Showing posts from March, 2021

Endowments Benefit OU Colleges of Education, Engineering; Honor Memory of Dr. Kent Thomas

The Thomas family, in honor of their family’s patriarch, who passed away in May 2020, have established The Dr. L. Kent Thomas AIM Fund to support the advancement, innovation and mentoring of graduate students. The $170,000 gift to the University of Oklahoma Foundation establishes two endowments—one in the Jeannine Rainbolt College of Education, where Kent’s wife, Kayleen, earned her bachelor’s degree, and another in the Gallogly College of Engineering. “I am very grateful that Dr. Thomas’ family has chosen to honor him in a way that supports graduate students in the Gallogly College of Engineering,” said Dean John Klier. “The legacy of his life will be realized by the accomplishments of these students.” Dr. Thomas was born and raised in Miami, Oklahoma, where he attended Northeastern Oklahoma Junior College before earning a bachelor’s degree in chemical engineering from OU in 1962, followed by a doctorate in chemical engineering from the University of Michigan. In 1966, Thomas began hi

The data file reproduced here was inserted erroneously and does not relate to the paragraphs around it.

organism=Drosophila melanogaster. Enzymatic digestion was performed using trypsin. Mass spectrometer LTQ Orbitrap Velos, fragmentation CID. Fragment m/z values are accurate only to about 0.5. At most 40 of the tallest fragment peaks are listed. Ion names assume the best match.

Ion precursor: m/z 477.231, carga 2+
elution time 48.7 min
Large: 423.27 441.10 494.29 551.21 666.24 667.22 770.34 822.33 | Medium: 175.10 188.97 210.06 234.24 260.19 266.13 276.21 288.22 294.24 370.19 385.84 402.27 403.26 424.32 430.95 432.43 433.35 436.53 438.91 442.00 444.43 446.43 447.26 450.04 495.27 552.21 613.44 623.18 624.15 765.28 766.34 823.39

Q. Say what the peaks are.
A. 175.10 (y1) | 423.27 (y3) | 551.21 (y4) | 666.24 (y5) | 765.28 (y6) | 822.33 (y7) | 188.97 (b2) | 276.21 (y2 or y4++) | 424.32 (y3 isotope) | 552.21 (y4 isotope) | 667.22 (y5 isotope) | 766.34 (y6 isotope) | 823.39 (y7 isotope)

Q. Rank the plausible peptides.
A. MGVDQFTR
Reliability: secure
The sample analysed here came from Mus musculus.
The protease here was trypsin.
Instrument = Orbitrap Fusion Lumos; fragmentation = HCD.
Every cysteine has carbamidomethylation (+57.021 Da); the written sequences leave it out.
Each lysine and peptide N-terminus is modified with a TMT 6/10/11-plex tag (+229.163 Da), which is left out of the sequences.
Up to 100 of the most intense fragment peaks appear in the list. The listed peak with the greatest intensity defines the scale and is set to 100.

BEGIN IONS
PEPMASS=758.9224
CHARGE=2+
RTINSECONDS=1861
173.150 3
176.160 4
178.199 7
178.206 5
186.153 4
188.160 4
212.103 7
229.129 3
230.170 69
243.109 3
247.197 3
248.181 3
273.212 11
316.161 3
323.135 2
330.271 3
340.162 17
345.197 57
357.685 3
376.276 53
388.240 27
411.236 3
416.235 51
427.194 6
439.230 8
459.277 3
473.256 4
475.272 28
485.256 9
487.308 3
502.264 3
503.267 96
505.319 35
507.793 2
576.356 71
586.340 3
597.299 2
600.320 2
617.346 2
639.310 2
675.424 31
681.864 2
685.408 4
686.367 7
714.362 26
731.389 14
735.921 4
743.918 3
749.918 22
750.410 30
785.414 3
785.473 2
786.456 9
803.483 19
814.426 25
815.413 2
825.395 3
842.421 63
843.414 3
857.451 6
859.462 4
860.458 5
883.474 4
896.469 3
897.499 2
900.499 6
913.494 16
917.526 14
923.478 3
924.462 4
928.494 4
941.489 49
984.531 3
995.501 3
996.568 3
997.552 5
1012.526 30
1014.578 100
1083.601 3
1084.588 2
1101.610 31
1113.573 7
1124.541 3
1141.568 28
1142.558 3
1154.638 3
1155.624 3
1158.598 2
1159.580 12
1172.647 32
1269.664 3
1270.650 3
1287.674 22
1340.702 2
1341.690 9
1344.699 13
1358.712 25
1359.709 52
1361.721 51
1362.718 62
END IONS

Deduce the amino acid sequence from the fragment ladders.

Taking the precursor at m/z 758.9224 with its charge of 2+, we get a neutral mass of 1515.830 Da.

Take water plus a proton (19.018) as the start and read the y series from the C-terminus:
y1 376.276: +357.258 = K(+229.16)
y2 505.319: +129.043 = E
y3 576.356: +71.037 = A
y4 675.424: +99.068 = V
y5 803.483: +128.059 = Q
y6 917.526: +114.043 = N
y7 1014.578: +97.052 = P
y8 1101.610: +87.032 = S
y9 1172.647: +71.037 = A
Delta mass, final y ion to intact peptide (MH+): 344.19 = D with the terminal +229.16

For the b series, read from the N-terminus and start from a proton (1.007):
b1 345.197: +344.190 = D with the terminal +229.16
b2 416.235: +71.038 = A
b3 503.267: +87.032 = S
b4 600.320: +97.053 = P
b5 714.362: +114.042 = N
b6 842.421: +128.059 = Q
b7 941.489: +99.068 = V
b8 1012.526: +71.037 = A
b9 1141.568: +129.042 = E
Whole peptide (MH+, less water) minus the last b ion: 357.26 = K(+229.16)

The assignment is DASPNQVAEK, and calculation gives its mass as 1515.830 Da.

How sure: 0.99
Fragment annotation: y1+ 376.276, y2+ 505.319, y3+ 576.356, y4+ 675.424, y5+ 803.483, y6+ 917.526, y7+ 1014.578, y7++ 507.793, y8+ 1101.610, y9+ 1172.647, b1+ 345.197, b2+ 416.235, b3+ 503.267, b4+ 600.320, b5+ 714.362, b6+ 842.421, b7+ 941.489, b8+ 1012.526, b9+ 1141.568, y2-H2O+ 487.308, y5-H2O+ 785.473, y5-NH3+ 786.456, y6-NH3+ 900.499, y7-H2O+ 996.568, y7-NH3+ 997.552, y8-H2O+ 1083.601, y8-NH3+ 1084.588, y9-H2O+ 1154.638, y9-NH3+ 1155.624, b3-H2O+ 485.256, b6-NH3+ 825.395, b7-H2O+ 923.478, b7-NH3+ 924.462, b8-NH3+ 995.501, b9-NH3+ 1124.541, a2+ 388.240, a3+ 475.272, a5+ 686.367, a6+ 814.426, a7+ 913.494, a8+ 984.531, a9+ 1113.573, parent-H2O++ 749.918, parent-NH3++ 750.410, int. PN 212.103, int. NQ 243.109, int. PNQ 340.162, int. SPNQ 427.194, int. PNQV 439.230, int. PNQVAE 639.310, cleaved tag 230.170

Petroleum and Chemical Engineering Students at OU Win International PetroBowl Competition and Becomes First University to Hold Four Wins

NORMAN, OKLA. – A team of petroleum engineering students from the Mewbourne College of Earth and Energy at the University of Oklahoma are international champions after being named winners of the 2020 Society of Petroleum Engineers PetroBowl competition last week. PetroBowl, founded by the Society of Petroleum Engineering in 2002, matches SPE student chapter teams against each other for fast-paced quiz competitions. Students answer both technical and nontechnical questions about the energy industry. The OU team advanced to the international championship after winning the North American Regional Qualifier in Los Angeles last February. This year’s championship was hosted virtually and delayed from its usual fall date to three weekends during January 2021 because of COVID precautions. While the format differed, it was still fast-paced and as competitive as ever. “A top-level PetroBowl round is eight or 10 minutes of pure pressure,” said team member and Ph.D. student Felipe Cruz. “We must c